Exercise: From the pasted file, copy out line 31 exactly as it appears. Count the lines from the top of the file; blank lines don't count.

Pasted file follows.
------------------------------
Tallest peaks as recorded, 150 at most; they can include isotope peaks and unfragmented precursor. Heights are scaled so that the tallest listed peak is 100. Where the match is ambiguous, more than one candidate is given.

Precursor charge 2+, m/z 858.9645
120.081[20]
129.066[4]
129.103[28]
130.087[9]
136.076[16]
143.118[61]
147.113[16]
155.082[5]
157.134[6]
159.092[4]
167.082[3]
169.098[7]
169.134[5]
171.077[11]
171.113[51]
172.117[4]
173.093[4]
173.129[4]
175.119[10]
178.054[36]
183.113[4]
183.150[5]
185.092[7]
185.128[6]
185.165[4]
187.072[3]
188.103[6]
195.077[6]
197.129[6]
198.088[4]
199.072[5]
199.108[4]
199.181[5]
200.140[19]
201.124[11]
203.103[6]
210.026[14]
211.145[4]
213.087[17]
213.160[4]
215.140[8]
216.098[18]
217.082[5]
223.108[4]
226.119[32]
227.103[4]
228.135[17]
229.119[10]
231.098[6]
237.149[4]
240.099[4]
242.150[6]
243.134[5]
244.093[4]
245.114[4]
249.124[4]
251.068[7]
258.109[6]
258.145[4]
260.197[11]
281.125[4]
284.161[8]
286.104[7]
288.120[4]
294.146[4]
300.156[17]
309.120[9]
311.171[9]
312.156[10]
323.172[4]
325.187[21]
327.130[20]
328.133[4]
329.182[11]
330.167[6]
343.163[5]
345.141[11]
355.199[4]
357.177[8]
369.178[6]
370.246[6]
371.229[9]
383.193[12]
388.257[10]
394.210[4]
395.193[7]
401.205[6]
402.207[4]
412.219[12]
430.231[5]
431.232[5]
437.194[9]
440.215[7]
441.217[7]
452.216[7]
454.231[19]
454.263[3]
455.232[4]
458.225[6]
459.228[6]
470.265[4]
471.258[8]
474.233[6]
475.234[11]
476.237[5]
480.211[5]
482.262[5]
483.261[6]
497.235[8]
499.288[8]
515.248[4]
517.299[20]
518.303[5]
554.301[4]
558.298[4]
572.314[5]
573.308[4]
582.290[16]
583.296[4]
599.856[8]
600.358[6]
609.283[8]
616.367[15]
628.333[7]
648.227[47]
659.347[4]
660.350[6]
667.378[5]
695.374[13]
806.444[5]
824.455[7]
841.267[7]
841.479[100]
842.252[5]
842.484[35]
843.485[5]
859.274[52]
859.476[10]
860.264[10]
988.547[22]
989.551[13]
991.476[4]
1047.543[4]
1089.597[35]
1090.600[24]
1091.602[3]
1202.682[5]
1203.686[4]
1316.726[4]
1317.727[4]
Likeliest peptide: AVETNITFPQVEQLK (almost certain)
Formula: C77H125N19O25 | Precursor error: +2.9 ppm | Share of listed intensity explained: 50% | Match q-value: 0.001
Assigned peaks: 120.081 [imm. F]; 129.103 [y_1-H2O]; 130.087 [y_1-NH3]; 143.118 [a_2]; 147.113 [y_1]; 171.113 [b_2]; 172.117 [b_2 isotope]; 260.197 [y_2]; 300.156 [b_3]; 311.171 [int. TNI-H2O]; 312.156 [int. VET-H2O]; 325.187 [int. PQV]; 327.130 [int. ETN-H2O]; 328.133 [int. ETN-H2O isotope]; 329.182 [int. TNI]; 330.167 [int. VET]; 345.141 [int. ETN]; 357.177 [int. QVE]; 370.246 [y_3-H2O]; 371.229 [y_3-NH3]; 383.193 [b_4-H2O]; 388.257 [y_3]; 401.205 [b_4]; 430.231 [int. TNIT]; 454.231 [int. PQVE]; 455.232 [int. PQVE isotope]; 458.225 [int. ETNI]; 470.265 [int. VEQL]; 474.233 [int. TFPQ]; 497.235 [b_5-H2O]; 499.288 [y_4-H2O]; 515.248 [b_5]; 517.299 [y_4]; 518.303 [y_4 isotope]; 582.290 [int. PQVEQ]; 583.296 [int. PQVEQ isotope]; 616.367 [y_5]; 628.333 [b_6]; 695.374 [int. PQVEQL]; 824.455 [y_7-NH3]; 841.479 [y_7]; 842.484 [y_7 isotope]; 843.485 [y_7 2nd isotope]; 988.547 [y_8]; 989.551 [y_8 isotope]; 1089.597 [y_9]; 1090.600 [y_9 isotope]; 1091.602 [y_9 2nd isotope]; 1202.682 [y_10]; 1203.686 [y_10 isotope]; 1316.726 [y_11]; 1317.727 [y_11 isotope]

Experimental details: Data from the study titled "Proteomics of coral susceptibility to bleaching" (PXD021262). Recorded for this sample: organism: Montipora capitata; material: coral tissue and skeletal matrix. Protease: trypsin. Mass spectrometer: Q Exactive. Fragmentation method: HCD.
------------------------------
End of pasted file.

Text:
197.129[6]